At first, I was a bit skeptical of the fact that the editors’ “primary aim was to produce a book that could be used to inform scholars, clinicians, policy makers, and parents about the state of research within the field.” It’s not just one awkward tightrope that they’re trying to balance, but several: academics, politics, and the public. But Kowert and Quandt have assembled an anthology whose writing is consistent, clear, and smoothly balances between all of the discourses that it participates in. Most importantly, The Video Game Debate got me talking; it put me beside myself, and my initial reactions to the word “debate” quickly dissipated.

Take this conversation.

I asked my partner, who has taught elementary school children, whether or not she believes that games cause children to behave violently or aggressively. I had just read Mark Coulson and Christopher J. Ferguson’s “The Influence of Digital Games on Aggression and Violent Crime” in the collection, so the topic was on my mind.  The conclusions they draw do not lead to a definitive answer, but they do conclude with an obvious point: “the likelihood that VVGs [Violent Video Games] cause societal violence is minimal” (71). But their study opens up a lot of unclear research: the effects of violent video games on aggressive behaviour are dubious; is it violent content, or could frustration and competition lead to aggressive behaviour? The research often doesn’t take account of the fact that individuals respond to violent video games differently, and Coulson and Ferguson propose that perhaps we should rethink the concept of “violent video game” altogether because the term is so generalizing.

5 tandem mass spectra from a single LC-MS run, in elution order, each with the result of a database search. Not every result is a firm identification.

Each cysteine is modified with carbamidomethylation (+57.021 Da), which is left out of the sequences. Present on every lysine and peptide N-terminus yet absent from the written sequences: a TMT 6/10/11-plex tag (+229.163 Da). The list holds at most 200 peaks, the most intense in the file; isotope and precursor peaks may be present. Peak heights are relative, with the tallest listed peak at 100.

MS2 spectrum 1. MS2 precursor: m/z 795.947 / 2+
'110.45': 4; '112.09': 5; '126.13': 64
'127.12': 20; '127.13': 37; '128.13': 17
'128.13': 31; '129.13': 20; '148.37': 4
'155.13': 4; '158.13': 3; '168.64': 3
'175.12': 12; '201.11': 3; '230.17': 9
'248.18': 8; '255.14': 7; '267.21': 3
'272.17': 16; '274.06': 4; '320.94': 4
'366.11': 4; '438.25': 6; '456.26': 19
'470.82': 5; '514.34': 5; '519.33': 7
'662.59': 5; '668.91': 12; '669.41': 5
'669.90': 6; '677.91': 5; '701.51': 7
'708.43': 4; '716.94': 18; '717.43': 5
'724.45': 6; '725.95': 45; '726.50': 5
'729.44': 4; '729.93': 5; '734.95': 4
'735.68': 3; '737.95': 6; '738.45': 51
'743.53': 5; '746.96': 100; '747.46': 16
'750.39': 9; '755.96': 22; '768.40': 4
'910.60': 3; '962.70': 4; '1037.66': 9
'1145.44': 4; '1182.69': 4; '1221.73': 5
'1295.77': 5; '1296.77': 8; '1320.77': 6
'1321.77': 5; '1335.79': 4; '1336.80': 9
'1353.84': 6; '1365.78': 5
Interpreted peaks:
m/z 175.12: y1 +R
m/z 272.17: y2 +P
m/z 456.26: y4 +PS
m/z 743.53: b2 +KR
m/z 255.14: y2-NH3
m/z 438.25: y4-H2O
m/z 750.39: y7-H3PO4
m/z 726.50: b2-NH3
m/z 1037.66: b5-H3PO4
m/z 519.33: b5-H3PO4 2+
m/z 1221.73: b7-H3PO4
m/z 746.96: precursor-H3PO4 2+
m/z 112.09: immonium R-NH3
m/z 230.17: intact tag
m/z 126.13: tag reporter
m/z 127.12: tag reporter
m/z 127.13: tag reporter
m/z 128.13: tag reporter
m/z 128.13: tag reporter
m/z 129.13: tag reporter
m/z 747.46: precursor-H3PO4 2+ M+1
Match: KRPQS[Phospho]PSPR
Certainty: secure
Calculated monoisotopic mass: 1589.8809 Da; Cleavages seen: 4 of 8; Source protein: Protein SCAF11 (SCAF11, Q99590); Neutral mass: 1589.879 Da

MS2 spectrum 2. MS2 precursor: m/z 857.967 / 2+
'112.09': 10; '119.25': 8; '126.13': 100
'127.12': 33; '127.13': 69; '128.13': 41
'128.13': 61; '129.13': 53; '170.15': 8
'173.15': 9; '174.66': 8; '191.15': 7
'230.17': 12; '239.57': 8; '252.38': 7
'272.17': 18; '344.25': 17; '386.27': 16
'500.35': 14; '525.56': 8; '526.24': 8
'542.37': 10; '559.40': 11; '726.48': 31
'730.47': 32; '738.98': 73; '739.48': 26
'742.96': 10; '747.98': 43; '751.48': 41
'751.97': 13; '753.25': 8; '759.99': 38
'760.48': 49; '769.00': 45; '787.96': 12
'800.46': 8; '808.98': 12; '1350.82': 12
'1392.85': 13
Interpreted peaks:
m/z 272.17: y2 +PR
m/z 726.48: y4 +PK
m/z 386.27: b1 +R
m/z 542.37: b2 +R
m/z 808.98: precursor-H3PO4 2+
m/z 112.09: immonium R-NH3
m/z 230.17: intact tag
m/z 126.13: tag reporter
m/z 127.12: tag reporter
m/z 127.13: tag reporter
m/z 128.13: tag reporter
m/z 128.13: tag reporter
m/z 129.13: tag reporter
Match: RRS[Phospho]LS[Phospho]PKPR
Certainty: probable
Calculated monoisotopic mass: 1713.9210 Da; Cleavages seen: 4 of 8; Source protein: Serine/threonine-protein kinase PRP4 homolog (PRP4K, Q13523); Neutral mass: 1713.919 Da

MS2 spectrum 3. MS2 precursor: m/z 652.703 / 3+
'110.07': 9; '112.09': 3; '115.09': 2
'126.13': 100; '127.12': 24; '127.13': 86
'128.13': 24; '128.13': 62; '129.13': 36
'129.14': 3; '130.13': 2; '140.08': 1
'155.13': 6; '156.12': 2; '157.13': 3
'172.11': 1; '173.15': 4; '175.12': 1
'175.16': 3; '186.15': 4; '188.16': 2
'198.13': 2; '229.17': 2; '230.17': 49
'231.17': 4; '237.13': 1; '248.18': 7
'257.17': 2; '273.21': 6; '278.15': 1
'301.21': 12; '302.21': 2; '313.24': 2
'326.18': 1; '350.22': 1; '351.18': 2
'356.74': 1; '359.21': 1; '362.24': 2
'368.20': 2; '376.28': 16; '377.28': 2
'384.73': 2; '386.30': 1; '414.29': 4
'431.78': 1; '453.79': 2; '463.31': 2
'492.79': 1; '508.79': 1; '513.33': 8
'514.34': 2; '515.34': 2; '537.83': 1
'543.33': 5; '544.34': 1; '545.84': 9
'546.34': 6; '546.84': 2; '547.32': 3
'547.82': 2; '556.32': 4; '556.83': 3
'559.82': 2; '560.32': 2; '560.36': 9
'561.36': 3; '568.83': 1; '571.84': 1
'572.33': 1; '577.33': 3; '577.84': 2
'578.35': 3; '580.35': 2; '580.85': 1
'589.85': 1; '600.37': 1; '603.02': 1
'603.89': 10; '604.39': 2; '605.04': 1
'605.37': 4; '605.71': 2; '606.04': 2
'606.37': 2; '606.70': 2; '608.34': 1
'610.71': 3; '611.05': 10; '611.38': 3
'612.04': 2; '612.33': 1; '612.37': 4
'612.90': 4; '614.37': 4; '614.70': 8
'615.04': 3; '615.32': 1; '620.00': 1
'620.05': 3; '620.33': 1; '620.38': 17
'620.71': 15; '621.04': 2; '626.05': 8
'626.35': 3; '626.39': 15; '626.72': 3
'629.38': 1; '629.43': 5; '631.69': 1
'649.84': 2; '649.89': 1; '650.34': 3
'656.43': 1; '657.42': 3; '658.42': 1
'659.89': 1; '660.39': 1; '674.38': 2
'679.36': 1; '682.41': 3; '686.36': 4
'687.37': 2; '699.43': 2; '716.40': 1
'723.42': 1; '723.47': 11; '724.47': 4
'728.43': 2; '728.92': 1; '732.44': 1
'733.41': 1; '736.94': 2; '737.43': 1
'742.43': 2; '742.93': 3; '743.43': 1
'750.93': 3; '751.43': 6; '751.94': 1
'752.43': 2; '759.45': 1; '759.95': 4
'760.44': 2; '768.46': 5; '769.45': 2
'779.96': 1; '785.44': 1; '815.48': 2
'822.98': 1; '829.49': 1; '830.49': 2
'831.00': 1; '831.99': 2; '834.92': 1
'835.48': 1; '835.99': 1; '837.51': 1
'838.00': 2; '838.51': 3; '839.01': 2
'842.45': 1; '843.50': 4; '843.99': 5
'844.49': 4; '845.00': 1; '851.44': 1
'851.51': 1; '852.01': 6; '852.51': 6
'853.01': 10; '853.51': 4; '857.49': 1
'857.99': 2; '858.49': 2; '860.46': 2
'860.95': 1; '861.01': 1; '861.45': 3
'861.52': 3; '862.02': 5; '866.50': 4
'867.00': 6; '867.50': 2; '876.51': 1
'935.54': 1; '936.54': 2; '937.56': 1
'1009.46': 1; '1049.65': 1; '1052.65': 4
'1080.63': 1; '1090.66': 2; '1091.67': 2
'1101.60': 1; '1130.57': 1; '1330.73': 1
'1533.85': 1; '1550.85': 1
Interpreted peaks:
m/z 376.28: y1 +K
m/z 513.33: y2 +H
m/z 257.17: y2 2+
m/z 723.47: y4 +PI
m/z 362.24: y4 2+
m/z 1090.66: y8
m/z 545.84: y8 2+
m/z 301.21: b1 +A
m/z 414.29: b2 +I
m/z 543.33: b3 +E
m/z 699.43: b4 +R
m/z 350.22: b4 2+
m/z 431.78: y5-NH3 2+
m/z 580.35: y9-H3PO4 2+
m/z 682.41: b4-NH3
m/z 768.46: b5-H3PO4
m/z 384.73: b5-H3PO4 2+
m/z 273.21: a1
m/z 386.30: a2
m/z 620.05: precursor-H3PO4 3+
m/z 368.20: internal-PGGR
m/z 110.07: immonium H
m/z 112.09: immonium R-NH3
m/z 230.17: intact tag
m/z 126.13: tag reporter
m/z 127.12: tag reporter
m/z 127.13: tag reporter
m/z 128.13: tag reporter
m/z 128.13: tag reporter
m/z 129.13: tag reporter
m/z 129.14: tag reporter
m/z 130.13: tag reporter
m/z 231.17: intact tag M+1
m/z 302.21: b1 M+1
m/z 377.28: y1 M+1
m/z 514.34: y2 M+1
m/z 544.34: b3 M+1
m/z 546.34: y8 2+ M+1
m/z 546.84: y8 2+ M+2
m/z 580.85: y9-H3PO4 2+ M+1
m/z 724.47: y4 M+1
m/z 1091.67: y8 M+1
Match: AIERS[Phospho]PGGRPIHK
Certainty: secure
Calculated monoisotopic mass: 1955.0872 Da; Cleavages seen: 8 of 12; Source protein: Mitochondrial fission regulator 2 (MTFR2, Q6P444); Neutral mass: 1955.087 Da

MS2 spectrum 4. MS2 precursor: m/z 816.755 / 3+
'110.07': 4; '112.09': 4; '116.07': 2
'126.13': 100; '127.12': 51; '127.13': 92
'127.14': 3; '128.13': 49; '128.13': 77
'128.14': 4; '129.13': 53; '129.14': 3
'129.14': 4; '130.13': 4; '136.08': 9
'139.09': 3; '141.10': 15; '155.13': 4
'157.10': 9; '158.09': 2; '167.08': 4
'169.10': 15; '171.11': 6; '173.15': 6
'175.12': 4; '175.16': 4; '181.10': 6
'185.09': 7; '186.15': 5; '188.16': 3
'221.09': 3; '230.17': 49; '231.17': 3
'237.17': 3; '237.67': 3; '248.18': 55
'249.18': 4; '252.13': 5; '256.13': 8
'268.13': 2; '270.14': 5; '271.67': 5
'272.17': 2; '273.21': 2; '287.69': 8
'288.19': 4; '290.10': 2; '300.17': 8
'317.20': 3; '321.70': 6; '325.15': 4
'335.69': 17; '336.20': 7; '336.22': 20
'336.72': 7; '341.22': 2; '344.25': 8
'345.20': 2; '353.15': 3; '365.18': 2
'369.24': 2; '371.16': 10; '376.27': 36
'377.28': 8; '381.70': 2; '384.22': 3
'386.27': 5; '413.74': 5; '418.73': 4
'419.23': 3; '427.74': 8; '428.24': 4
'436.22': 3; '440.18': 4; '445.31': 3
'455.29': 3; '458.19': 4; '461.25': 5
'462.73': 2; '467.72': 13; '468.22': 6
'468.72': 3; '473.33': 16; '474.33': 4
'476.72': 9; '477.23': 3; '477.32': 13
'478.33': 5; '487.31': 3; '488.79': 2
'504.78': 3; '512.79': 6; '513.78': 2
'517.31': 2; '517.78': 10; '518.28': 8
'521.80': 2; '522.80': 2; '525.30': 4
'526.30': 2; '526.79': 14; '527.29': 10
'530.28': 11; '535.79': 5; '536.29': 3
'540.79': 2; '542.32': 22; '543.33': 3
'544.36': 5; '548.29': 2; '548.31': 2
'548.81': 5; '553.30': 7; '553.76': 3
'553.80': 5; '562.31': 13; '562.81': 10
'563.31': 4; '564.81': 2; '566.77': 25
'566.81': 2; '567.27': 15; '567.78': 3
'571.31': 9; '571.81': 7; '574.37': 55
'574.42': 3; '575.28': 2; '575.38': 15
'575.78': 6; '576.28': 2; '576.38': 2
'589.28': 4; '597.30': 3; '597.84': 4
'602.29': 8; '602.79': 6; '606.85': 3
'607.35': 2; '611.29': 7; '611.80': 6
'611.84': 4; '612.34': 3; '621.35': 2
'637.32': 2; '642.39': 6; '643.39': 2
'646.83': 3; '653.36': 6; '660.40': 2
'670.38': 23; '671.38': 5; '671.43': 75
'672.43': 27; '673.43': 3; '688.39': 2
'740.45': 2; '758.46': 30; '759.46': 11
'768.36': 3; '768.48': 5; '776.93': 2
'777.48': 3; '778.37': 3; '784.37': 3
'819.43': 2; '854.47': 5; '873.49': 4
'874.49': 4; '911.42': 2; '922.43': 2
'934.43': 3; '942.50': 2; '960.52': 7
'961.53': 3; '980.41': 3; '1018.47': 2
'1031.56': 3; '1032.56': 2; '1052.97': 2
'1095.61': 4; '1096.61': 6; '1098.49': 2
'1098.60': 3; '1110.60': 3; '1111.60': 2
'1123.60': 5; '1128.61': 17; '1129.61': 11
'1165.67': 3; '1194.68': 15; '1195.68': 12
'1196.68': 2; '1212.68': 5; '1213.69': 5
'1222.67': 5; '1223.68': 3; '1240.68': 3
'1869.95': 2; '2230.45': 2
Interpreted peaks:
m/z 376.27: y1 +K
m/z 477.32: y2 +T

My partner responded to my question with a yes and a no, humming and hawing. Definitely a yes and definitely a no. Like Coulson and Ferguson’s essay, she says it really depends on the individual. She’s experienced aggressive behaviour first hand related to video games, but she has also experienced the exact opposite. Yet, she found it shocking that a good portion of the kids she was teaching one day said they played Grand Theft Auto V. More than one of the kids said they played with their dad, and one kid quickly followed it up with “HEADSHOT!” and laughed. I wouldn’t panic if I found out my kid was playing GTA V, but I also wouldn’t, uh, sit down and bond over headshots with them. And it’s exactly that concern and not knowing the effects (because of poor research) that Coulson and Ferguson discuss. Like my partner, I will paradoxically answer yes and no.

But that discussion led to the fact that this is only partly a parenting thing. Part of it is the gaming industry and its marketing, and part of it is also cultural attitudes. We really pondered this question: What are some recent AAA video games that are rated E for everyone and not by Nintendo? There are games we came up with that we could recall after a long, let-me-think-about-it-over-sleep pause. But they are few and far between.